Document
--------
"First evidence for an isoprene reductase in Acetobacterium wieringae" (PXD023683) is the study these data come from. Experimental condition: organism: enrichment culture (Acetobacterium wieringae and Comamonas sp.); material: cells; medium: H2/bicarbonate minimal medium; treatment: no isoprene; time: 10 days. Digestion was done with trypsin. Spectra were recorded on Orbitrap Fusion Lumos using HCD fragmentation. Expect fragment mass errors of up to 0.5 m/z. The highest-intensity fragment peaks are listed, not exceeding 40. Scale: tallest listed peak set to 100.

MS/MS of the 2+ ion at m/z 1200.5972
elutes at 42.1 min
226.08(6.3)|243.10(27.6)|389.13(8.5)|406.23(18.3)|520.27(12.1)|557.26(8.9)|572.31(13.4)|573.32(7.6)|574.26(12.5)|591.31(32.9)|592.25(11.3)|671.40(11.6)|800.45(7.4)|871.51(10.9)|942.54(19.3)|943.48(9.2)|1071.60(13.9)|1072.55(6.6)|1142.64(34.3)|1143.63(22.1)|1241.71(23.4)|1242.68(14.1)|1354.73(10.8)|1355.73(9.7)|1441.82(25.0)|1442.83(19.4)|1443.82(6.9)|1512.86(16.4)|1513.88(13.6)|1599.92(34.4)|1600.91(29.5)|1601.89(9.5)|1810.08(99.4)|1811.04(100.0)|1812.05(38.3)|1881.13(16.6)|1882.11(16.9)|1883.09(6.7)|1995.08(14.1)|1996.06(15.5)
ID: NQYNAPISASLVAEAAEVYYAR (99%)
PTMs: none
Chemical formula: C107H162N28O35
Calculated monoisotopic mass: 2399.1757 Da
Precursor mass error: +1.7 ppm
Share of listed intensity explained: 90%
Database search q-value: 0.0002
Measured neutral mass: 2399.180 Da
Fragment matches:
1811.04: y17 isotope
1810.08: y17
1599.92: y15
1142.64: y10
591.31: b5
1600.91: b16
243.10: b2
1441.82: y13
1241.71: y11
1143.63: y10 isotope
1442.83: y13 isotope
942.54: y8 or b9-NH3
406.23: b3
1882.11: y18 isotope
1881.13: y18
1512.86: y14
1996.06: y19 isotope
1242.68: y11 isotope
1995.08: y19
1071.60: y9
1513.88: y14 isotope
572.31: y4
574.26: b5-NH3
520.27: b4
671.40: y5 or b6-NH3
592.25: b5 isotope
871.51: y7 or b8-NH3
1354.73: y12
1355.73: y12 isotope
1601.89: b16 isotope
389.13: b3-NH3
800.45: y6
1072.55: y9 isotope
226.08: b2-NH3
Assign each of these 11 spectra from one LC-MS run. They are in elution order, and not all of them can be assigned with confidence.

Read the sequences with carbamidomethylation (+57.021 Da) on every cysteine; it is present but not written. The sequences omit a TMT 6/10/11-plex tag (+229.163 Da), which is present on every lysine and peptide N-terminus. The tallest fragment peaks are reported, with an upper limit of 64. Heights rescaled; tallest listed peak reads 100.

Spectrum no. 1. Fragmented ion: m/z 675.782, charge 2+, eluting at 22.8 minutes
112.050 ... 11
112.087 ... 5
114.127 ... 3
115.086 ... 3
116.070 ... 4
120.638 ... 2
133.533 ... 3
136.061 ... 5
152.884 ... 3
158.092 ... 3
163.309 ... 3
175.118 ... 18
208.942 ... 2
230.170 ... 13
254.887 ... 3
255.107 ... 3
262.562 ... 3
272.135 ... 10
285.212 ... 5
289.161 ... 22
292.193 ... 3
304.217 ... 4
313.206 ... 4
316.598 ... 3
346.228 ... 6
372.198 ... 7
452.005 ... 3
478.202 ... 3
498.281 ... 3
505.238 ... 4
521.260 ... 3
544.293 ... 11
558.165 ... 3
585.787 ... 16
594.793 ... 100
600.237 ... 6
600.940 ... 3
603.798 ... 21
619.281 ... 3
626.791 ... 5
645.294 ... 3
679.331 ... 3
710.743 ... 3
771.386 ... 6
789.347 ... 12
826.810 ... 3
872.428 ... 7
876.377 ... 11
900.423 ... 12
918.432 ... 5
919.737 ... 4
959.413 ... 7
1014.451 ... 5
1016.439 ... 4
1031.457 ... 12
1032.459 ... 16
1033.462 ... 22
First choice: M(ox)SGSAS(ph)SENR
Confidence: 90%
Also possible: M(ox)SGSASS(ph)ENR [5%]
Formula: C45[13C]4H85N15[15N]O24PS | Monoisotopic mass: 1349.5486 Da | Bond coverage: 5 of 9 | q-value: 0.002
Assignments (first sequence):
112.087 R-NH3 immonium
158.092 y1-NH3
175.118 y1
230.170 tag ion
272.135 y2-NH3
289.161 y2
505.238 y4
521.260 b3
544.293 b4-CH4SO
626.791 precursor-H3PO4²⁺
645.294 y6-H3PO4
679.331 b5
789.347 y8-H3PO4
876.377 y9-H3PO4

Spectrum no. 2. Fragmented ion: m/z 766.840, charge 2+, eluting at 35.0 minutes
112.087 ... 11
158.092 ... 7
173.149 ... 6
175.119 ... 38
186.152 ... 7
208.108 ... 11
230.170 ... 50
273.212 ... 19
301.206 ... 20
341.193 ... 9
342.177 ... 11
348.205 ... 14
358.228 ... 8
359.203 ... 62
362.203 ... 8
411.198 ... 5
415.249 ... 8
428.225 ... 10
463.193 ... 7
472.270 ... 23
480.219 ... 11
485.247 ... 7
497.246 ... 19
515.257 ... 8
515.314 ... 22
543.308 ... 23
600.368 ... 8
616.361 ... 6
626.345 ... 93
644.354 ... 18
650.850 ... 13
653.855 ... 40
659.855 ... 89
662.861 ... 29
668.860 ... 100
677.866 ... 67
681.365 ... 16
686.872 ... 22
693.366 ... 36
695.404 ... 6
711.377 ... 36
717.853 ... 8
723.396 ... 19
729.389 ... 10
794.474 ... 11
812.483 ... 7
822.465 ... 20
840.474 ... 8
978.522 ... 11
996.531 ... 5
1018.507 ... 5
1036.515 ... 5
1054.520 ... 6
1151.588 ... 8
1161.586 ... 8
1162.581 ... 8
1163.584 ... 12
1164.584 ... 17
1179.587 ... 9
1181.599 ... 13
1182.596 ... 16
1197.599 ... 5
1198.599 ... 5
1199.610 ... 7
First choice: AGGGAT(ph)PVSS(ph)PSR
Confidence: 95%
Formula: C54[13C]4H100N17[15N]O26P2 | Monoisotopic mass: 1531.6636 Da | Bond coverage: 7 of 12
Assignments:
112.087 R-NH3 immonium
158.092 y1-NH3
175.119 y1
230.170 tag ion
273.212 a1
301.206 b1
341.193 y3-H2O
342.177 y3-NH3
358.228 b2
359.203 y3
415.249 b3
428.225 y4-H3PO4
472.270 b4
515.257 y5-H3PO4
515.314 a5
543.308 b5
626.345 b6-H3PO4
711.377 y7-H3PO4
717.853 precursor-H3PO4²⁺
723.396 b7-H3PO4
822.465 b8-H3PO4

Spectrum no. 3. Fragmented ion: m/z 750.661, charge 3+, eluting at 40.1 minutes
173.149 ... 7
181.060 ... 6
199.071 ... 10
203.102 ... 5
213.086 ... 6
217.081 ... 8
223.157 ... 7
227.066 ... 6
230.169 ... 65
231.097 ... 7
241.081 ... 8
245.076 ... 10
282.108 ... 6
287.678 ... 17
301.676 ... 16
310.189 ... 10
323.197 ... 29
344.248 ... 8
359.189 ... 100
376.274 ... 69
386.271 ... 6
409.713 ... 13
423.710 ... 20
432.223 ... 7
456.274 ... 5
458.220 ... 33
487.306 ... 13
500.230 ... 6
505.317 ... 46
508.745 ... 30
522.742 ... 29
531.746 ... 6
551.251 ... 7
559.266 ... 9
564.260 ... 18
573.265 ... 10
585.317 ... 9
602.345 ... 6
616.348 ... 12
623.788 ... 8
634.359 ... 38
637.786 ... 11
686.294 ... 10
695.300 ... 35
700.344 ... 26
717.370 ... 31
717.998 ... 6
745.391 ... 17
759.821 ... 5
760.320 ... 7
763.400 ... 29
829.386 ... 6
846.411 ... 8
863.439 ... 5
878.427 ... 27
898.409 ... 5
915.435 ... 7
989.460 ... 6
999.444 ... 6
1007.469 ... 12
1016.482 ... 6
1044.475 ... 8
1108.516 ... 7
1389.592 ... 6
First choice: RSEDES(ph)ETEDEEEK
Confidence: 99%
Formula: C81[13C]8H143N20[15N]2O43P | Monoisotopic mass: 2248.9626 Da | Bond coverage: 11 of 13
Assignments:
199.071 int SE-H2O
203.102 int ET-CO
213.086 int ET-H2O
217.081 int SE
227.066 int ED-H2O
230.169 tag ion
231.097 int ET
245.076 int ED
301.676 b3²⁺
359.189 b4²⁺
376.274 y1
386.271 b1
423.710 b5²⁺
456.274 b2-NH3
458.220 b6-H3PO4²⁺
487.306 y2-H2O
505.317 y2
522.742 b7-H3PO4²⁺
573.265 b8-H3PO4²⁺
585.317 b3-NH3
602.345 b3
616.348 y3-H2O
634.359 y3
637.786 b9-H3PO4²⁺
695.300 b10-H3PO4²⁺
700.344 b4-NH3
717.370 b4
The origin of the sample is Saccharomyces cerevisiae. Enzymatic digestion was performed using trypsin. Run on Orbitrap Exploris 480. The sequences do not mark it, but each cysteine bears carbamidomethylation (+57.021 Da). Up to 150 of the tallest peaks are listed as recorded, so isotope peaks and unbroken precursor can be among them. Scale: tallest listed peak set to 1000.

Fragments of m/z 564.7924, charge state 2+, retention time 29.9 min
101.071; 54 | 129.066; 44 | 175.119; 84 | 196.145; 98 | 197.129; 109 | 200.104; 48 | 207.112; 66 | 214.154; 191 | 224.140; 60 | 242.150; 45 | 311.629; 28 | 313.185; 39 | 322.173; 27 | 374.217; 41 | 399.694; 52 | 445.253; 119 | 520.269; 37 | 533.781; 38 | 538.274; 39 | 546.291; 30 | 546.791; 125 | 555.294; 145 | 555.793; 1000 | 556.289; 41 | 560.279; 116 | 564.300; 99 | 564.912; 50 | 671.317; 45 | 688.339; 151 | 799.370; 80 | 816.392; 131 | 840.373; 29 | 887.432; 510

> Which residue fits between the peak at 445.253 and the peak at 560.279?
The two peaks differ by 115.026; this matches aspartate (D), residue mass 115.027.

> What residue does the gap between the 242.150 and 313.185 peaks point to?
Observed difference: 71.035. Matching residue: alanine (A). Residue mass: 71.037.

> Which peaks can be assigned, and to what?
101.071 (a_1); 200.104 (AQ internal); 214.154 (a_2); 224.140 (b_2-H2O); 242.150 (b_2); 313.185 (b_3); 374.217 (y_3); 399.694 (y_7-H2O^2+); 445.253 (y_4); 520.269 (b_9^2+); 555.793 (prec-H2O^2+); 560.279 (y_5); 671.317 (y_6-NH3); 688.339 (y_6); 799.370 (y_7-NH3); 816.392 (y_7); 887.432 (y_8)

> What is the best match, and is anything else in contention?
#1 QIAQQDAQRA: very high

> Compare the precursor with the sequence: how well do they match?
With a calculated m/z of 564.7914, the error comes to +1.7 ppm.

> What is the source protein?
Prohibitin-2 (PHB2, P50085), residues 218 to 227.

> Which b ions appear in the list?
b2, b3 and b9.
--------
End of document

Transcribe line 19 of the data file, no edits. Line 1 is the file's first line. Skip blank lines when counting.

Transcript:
1600.91: b16